There are some disturbing developments in the field of free speech around the world at the moment, all of which resonate particularly in the United Kingdom given the debate over a Royal Charter or possible statutory regulation of the press.
There are two points here: a general one about the nature of state control and a more particular one regarding free speech.
As to the first, fundamental rights and freedoms cease to be fundamental once the state gets the idea that they are just another part of its responsibilities and can accordingly be tinkered with at will. This is why the executive is always pressuring to subsume management of the courts, the judiciary and the entire criminal justice process within another monolithic state emanation such as the Ministry of Justice. Once that happens, then the rule of law becomes an optional extra, subject as with everything else to bugetary constraints and the overriding need to ensure the incumbent government gets re-elected. If the state gets hold of the press, then we can expect a steady if stealthy erosion of the freedom of the press, moving towards a curtailment of anyone being warned off stories which might embarrass the executive.
As to free speech, this is a principle that can be justified broadly on two grounds. First, the "rights" based argument, which is that as part of personal autonomy we have the right to free expression, meaning the right to any political, religious or other point of view, simply as part of a free society.
The second ground is the "consequences" argument, which is that the consequences of banning speech usually turn out to be worse than not doing so. Of course this is not always the case, which is why consequentialist arguments in favour of a free press are always up for debate. At the moment the argument is being presented that the free press we have hitherto enjoyed behaved so badly that it needs to be reined in by way of a Royal Charter or statute.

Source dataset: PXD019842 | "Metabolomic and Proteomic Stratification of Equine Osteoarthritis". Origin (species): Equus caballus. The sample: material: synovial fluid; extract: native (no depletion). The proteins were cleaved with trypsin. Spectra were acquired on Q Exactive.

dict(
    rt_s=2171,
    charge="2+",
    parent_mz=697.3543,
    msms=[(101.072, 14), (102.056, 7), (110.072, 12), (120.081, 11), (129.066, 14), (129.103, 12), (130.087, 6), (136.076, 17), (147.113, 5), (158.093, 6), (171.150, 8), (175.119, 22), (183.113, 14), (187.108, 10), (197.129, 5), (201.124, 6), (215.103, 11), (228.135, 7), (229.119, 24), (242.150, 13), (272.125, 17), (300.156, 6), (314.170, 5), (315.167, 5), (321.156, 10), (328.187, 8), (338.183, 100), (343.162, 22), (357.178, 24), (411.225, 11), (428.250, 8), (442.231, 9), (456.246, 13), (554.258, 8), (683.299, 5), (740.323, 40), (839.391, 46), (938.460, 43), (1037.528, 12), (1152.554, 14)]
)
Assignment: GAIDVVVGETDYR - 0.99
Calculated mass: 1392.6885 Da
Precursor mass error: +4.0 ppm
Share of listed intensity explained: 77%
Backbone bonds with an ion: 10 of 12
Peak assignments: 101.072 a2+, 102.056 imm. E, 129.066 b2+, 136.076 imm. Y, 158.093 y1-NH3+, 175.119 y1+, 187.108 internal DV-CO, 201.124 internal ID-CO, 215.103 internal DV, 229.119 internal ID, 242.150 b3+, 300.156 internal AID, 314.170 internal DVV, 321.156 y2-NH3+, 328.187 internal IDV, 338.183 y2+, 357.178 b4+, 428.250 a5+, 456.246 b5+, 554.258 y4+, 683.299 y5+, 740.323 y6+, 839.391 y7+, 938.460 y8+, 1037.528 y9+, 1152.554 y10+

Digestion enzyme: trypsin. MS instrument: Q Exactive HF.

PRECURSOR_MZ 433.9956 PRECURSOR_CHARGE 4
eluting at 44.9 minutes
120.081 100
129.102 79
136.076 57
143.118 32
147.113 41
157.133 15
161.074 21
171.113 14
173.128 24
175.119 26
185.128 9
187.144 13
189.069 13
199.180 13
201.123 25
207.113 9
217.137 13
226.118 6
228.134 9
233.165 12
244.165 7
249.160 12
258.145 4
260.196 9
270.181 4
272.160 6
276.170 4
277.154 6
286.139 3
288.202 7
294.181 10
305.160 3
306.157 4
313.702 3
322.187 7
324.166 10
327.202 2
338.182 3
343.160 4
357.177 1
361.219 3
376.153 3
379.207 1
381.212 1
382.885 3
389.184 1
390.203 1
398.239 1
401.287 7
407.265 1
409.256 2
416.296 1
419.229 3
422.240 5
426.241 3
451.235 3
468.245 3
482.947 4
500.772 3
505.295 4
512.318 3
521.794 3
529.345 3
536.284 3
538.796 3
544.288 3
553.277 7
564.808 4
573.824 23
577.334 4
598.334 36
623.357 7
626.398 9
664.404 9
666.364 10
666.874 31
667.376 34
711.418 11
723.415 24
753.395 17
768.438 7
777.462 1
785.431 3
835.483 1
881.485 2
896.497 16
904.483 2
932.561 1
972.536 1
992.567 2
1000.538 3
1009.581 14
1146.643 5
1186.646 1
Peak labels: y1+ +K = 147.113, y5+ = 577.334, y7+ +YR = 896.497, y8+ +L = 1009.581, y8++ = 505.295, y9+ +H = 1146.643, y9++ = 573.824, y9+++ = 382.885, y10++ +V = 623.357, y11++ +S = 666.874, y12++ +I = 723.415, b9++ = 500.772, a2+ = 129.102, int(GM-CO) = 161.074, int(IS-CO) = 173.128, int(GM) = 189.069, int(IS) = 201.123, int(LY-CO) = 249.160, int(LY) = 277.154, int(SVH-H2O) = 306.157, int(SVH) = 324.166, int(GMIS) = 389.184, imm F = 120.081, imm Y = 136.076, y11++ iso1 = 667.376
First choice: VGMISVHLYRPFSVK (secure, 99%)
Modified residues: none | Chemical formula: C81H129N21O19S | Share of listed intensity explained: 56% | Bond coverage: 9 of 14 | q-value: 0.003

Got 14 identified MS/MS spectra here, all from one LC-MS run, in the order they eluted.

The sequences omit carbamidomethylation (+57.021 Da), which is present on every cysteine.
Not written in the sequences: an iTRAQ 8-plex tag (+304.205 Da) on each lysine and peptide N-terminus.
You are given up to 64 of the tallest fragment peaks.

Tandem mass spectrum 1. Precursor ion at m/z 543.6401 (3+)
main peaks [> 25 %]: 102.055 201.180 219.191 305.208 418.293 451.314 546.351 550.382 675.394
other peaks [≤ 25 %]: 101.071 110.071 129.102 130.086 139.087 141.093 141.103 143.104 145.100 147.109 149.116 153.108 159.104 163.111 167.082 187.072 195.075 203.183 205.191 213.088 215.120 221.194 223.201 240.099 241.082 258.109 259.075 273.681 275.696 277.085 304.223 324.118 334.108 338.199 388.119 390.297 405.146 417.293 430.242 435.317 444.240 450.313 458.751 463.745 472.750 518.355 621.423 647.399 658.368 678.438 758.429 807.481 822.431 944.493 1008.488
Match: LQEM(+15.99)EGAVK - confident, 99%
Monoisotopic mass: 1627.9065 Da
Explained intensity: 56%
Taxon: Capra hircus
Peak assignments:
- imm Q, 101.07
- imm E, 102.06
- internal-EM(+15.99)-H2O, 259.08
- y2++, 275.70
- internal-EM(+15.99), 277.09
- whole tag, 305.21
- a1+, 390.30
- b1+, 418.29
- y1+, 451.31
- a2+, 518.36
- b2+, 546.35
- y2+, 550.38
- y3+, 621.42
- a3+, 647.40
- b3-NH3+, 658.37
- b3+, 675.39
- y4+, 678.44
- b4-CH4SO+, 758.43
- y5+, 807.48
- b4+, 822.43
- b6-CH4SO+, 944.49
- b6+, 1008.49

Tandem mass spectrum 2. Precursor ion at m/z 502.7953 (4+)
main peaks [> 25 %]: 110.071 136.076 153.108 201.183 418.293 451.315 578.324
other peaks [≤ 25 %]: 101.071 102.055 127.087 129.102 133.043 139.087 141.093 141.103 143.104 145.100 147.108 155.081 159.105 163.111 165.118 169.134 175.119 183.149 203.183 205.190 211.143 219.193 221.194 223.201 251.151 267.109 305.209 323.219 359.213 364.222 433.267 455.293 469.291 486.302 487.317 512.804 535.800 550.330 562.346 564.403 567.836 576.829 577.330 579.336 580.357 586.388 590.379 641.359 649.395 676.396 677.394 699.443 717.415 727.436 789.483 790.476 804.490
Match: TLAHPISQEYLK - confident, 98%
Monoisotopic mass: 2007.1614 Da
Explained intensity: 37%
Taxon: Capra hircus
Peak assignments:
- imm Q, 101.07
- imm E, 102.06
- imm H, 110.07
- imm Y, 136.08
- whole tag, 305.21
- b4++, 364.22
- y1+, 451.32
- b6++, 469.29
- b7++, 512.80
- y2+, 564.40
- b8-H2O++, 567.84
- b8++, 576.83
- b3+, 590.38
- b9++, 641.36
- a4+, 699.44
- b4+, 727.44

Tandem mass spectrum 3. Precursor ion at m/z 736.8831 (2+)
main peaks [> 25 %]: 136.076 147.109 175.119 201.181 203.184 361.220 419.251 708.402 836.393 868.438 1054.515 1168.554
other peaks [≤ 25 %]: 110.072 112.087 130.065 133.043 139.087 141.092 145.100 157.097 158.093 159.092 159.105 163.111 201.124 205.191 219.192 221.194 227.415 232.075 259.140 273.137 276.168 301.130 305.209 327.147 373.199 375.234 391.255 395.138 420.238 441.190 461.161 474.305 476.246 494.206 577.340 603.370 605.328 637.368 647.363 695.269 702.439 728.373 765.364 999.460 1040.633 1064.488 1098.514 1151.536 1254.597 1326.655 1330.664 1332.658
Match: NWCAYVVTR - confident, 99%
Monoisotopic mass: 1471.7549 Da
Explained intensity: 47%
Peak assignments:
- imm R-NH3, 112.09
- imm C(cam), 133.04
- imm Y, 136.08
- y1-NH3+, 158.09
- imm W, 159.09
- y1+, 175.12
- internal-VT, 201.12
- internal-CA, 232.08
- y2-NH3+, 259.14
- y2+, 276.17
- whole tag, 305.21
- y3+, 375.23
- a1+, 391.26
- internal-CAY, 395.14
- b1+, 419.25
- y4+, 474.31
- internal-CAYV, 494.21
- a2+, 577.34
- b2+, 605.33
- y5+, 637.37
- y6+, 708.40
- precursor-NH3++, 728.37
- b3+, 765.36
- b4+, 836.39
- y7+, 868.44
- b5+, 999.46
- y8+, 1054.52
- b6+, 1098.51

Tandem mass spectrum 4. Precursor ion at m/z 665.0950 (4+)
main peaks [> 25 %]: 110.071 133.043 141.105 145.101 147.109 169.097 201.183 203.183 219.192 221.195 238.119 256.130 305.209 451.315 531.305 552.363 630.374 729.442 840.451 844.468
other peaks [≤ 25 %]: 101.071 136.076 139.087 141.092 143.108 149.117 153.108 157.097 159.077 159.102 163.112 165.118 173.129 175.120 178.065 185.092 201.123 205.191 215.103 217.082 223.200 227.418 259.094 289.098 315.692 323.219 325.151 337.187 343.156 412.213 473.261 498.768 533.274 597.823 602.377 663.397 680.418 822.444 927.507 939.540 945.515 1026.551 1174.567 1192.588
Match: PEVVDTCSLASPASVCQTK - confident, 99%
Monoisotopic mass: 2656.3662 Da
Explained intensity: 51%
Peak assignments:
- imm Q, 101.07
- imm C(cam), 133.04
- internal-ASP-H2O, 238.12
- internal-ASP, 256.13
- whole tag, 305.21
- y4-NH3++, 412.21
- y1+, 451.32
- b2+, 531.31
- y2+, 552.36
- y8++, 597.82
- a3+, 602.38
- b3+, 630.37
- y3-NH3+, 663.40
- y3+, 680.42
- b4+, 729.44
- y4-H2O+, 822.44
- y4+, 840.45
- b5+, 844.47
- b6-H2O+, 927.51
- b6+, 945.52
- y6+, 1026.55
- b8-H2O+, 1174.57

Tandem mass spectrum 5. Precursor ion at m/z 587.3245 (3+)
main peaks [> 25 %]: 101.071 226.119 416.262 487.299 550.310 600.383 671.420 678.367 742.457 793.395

Coinciding with the debate here comes this report into the Chavez regime.
Chavez was admired by a number of British politicians, a number of whom are struggling to say anything bad about him. Here, for example, is a breezy encomium from Lord Prescott on a tabloid site. And here is a Guardian editorial which struggles to say anything negative about him at all.
The most amusing and telling comment comes from the satirical Daily Mash, which ran a spoof headline about Guardian readers paying tribute to a man who would have banned the Guardian had it been published in Venezuela.
Then comes news of this sort of thing elsewhere.
It seems one step forward with free speech, and then a lot of steps backwards, and none of it bodes well for increased regulation in this country.
Of course people have a right to a private life, and the press has been notoriously bad in recent years about interfering with such a right. But there are two problems. First, no-one should assume that suppressing the press instead will automatically be a better option, or even that it will be the lesser of two evils. The fact that certain sections of the press blinded themselves to Chavez's human rights abuses because they agreed with his anti-American stance or his social programmes does not fill one with confidence.
Secondly, the public/private distinction is not an easy one to make. For example, straw polls I have conducted confirm that Mr Piers Morgan is seen as a paradigm of an irresponsible tabloid editor, and by contrast the Guardian is seen as a responsible member of what used to be called the broadsheets. For what it is worth, I do not number myself amongst Mr Morgan’s fans. But credit where it is due. In this interview Morgan makes Alan Rusbridger, the editor of the Guardian, look frankly ridiculous for his hypocrisy and muddle-headedness on the issue. Who would want either a Morgan or a Rusbridger as a putative regulator of Fleet Street?
As with any form of regulation the prior question is whether any extra laws are needed at all. I previously wrote about Leveson:
where the press have been shown to have entered into inappropriate relations with the police, then the answer is tighter controls of police. A police officer leaking information about an inquiry is (potentially) committing a criminal offence. Indeed, the journalist might too if he or she acted in a way that prejudiced a trial. There might also be a civil remedy arising from breaches of the right to privacy, having regard to Art 8 of the European Convention on Human Rights.
The same applies with politicians and civil servants: if they are too close to journalists, or are found leaking information improperly, then they may breach codes of conduct for their respective roles or, again, face both civil and criminal proceedings depending on the circumstances.
In other words, the answer to many of the questions posed by Leveson may well be better enforcement of the existing law, not new laws or new enforcement mechanisms.
Which remains my view today.